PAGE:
Issue Navigator

Volume 10 No. 06
Earn CME
Accepted Papers

Scientific Investigations

Association between Symptoms of Sleep-Disordered Breathing and Speech in Children with Craniofacial Malformations

Marta Moraleda-Cibrián, M.D.1,2; Mary Berger, M.S.3; Sean P. Edwards, D.D.S., M.D.2; Steven J. Kasten, M.D., M.H.P.E.3; Steven R. Buchman, M.D.3; Louise M. O'Brien, Ph.D., M.S.1,2
1Sleep Disorders Center, Department of Neurology, University of Michigan, Ann Arbor, MI; 2Department of Oral & Maxillofacial Surgery, University of Michigan, Ann Arbor, MI; 3Department of Surgery, Division of Plastic and Reconstructive Surgery, University of Michigan, Ann Arbor, MI


Study Objective:

Sleep-disordered breathing (SDB) and speech difficulties are common problems in children with craniofacial malformations (CFM). The present study was designed to investigate whether resonance issues identified during speech assessment are associated with parental report of SDB symptoms in children with CFM.


Children aged 2-18 years with congenital CFM attending at the Craniofacial Anomalies Program from March 2007 to April 2011 were screened for SDB symptoms using the Sleep-Related Breathing Disturbance Scale of the Pediatric Sleep Questionnaire. Speech evaluation, based on the Pittsburgh Weighted Speech Scale score, was the tool used to investigate velopharyngeal dysfunction (VPD) based on speech perceptual assessment.


A total of 488 children with congenital CFM were included. Overall 81% were Caucasian and 24% were overweight/obese. Twenty-four percent of children screened positive for SDB and 35% had VPD. Children with VPD were no more likely to screen positive for SDB than children without VPD (26% vs. 23%, p = 0.38). However, children with previous sphincter pharyngoplasty (SP) were more likely to have hyponasality (51% vs. 12%, p = 0.0001) and reduced or absent nasal emission (33% vs. 16%, p = 0.008). In a logistic regression, the adjusted odds ratio for SDB for those with hyponasality was 2.10 (95%CI 1.21-3.61, p = 0.008) and for those with reduced or absent nasal emission was 1.75 (95%CI 1.06-2.88, p = 0.028).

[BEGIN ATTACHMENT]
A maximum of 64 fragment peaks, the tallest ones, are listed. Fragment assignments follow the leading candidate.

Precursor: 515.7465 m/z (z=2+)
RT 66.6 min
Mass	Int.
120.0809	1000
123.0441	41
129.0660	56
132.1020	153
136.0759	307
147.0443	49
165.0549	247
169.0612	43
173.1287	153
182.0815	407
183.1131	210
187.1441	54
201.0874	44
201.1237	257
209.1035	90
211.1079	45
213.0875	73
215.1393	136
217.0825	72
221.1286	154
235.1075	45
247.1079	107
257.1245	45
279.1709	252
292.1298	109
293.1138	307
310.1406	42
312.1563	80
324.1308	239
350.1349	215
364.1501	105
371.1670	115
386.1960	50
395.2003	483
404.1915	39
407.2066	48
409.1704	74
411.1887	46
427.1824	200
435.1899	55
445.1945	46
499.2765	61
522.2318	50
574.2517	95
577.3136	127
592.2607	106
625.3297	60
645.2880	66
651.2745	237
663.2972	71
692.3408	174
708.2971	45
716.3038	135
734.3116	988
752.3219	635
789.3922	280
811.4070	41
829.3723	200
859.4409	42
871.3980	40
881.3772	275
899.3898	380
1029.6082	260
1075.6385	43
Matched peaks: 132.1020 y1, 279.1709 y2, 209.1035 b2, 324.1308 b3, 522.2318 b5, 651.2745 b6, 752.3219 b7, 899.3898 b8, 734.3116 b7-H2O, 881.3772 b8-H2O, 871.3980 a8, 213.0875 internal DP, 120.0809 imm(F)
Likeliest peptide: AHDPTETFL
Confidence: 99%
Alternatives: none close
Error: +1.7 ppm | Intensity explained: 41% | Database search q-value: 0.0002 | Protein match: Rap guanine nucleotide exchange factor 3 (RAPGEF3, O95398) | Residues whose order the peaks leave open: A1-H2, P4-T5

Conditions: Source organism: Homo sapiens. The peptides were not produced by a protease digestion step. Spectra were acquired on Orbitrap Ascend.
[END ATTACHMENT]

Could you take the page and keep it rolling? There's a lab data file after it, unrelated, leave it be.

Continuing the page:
Symptoms of sleep disordered breathing are common in children with craniofacial malformations especially if they have undergone sphincter pharyngoplasty; many of these children can be identified by measures of resonance on routine speech evaluation.


Moraleda-Cibrián M, Berger M, Edwards SP, Kasten SJ, Buchman SR, O'Brien LM. Association between symptoms of sleep-disordered breathing and speech in children with craniofacial malformations. J Clin Sleep Med 2014;10(6):671-676.

Craniofacial development is one of the most complex processes during the fetal period. Appropriate gene-environment interactions during early pregnancy are crucial to the normal development of the head and face.13 Independently of the type of craniofacial malformation (CFM) the distortion of normal development of the head and face, particularly those including orofacial anomalies, is frequently associated with upper airway obstruction, feeding difficulties, growth failure, and speech difficulties.4